• Sgt. Meredith Schwartzentruber, a III Corps G3 Operations Section Soldier, says an oath of enlistment to the Texas National Guard as the first Soldier to sign a contract under the new AC2RC program, May 1, 2014 at the Copeland Center, at Fort Hood, Texas.

    Hood Soldier sets historic moment for pilot

    Sgt. Meredith Schwartzentruber, a III Corps G3 Operations Section Soldier, says an oath of enlistment to the Texas National Guard as the first Soldier to sign a contract under the new AC2RC program, May 1, 2014 at the Copeland Center, at Fort Hood...

  • Command Sgt. Maj. Scott Schroder (left), III Corps and Fort Hood command sergeant major, talks to career counselors about the new AC2RC program at the Reserve Component retention office inside the Copeland Center.

    Hood Soldier sets historic moment for pilot program

    Command Sgt. Maj. Scott Schroder (left), III Corps and Fort Hood command sergeant major, talks to career counselors about the new AC2RC program at the Reserve Component retention office inside the Copeland Center.

FORT HOOD, Texas (May 9, 2014) -- Fort Hood recently was selected to host a pilot program for Soldiers approaching their estimated time of separation window.

Under the new program, Active Component to Reserve Component, known as AC2RC, Soldiers will be eligible to speak to Army Reserve and National Guard component career counselors and sign an enlistment contract as far as 365 days out from their estimated time of separation, or ETS, date.

In a historic moment for the AC2RC program, Sgt. Meredith Schwartzentruber, a III Corps G3 Operations Section Air Shop tactical airspace information system operator, was the first Soldier to sign a contract under the program, with the Texas National Guard, May 1 at the Copeland Center here.

Schwartzentruber signed her contract almost a year out from her April 13, 2015, ETS date.

Being the first to try something new can be scary, but Schwartzentruber said it was an easy choice for her.

"As an air traffic controller, it's a hard decision because as a civilian air traffic controller there are huge opportunities, and in the Army, air traffic control is such a small career field," Schwartzentruber said. "There are very few places you can go.

"But I did want to keep serving, so the National Guard gives me the opportunity to get one of those civilian jobs and continue to serve," added Schwartzentruber, who will be assigned to the 36th Combat Aviation Brigade.

In the decision of National Guard over the Army Reserves, Schwartzentruber said it was pride that helped her make her choice.

"I'm a native Texan, so I just felt a sense of pride for Texas and figured why not give the Texas National Guard a try," Schwartzentruber said.

Schwartzentruber said she feels good to be the first to sign under the AC2RC program.

"I feel great," Schwartzentruber said. "It's a huge weight off my shoulders, because my year mark came up and I was thinking, 'What am I going to do after I ETS?' It's great to know a year out what you're going to do and be able to plan for it."

Sgt. Maj. Lisa Birkhead, III Corps Reserve Components senior enlisted adviser, gave two strong reasons as to why Fort Hood was selected to host the new AC2RC pilot program.

"Fort Hood was chosen because of the volume of Soldiers stationed here, along with the large diversity of MOSs (military occupational specialties)," Birkhead said. "Those two reasons made Fort Hood the best choice for hosting this program."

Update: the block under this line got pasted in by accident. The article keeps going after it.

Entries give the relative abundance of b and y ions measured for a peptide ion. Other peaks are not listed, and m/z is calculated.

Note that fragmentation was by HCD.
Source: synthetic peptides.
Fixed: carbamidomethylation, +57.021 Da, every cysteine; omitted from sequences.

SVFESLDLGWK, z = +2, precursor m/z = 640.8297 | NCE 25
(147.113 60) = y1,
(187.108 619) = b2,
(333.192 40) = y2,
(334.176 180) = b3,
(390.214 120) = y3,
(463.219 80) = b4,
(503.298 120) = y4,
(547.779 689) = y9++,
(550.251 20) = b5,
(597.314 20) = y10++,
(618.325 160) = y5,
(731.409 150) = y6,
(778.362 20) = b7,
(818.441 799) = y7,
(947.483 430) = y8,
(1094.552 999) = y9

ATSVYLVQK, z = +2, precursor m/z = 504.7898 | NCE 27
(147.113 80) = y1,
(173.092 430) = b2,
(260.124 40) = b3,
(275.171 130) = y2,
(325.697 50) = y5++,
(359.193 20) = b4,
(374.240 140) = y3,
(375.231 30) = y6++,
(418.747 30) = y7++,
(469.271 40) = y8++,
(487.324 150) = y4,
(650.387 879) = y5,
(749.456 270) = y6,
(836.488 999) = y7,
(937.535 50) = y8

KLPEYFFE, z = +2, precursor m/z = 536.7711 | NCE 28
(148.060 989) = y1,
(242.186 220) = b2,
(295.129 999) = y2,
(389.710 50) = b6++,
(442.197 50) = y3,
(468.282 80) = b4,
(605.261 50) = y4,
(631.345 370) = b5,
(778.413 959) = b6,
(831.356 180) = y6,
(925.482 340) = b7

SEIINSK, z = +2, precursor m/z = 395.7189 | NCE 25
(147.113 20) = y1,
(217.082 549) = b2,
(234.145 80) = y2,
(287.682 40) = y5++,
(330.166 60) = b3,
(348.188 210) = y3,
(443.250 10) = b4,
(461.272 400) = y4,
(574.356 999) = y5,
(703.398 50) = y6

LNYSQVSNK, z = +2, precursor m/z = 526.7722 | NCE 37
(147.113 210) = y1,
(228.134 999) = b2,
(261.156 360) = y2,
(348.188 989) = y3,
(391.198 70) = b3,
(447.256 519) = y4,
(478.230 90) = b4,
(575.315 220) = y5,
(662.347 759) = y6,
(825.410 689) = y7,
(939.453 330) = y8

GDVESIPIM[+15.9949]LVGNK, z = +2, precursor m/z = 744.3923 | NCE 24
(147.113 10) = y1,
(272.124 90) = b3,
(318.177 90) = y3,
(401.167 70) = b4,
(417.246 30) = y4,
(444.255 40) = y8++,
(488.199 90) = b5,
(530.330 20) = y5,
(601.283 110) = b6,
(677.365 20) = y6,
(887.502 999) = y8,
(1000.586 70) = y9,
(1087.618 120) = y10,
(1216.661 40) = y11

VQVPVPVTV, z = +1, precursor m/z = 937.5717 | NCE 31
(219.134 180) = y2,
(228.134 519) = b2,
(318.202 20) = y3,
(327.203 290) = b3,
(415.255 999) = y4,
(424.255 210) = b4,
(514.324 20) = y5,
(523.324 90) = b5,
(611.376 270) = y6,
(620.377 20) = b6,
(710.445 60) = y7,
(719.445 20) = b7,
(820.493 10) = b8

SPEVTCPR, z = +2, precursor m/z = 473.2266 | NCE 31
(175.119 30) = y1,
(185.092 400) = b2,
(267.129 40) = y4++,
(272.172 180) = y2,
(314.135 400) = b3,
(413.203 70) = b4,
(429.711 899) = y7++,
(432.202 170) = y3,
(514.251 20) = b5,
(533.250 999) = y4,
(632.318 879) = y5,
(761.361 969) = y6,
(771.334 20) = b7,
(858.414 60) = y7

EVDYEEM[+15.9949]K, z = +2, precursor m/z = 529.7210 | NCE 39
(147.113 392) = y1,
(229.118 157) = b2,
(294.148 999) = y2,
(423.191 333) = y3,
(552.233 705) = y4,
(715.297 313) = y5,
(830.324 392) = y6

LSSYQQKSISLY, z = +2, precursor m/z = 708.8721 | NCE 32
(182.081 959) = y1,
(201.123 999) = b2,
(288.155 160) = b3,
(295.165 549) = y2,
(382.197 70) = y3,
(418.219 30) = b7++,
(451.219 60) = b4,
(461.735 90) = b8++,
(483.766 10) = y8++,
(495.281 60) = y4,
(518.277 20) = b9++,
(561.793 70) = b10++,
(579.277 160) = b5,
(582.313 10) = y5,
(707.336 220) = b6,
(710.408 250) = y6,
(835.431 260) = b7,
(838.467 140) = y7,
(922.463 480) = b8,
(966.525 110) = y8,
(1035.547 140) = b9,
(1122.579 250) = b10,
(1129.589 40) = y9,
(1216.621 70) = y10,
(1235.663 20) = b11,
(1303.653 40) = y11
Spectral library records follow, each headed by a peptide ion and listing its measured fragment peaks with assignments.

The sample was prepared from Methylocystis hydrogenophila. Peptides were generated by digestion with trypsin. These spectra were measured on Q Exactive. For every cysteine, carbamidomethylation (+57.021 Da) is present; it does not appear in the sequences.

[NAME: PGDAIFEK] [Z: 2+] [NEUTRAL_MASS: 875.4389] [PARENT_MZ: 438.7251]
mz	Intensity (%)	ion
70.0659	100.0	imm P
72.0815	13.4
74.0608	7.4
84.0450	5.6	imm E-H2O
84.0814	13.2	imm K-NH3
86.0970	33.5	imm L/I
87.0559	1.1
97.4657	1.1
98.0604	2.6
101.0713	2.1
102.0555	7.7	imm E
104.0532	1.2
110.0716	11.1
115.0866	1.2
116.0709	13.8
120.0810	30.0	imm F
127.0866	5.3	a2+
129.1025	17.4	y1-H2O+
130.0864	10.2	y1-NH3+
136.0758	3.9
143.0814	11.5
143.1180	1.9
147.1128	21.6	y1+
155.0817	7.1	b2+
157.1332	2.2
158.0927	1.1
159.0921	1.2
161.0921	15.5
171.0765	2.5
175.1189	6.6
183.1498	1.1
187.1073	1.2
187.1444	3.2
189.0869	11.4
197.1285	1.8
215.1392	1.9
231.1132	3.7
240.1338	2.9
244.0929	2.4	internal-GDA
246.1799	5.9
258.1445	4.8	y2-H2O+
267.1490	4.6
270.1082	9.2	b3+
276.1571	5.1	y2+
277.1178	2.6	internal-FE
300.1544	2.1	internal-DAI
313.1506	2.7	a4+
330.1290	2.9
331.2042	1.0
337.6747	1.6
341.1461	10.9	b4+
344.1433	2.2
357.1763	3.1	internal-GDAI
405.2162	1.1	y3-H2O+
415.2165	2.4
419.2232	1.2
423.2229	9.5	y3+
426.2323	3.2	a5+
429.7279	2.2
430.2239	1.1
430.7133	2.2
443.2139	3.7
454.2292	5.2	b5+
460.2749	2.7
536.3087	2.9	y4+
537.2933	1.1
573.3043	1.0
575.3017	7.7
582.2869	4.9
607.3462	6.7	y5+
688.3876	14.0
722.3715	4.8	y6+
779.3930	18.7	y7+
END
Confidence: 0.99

Transition success was a key point that Birkhead said leaders should know about the program.

"This is a program that will offer opportunities sooner to assist Soldiers in their decision-making process as they transition," Birkhead said. "We want all Soldiers to be successful when they transition. We also want them to know they are valued by the reserve component because of their experience and skills."

Secondly, Birkhead said there are some things that the AC2RC pilot program is not.

"This is not an early release program," Birkhead confirmed. "The early release programs are based on school or job offers, and they are done at the Soldier's unit, not through the AC2RC program."

The AC2RC program is not looking to stop at just letting Soldiers sign up for the reserves or guard earlier on in their transition period, Birkhead said. They are looking at how to add training options to the program, as well.

"We hope to add training on active duty soon so that Soldiers that need to re-class or lack the current level of the Noncommissioned Officer Education System for warrant opportunities, can do it before they transition into the reserve component," Birkhead said. "This would be an added benefit for the Soldier. When they report to their reserve component units, they would already be MOS-qualified.

"This will also help alleviate the Soldier's time away from their civilian employment because the Soldier would not have to attend MOS training later on," she added.

At the Pentagon, Lt. Col. Justin Platt, Army G1 Personnel office Manpower and Reserve Affairs director of public affairs, spoke about the importance the AC2RC program had for the entire Army.

"As the Army implements its drawdown strategy to balance the force and sustain capability and readiness, we are extremely sensitive to ensuring that we treat our all volunteer force with dignity and respect, recognizing the service and sacrifices of our Soldiers and their Families," Platt said. "The Army's priority remains retaining Soldiers with the greatest potential for continued service while encouraging quality Soldiers transitioning from the Active Component to continue to serve in the Reserve Components."

Page last updated Fri May 9th, 2014 at 10:43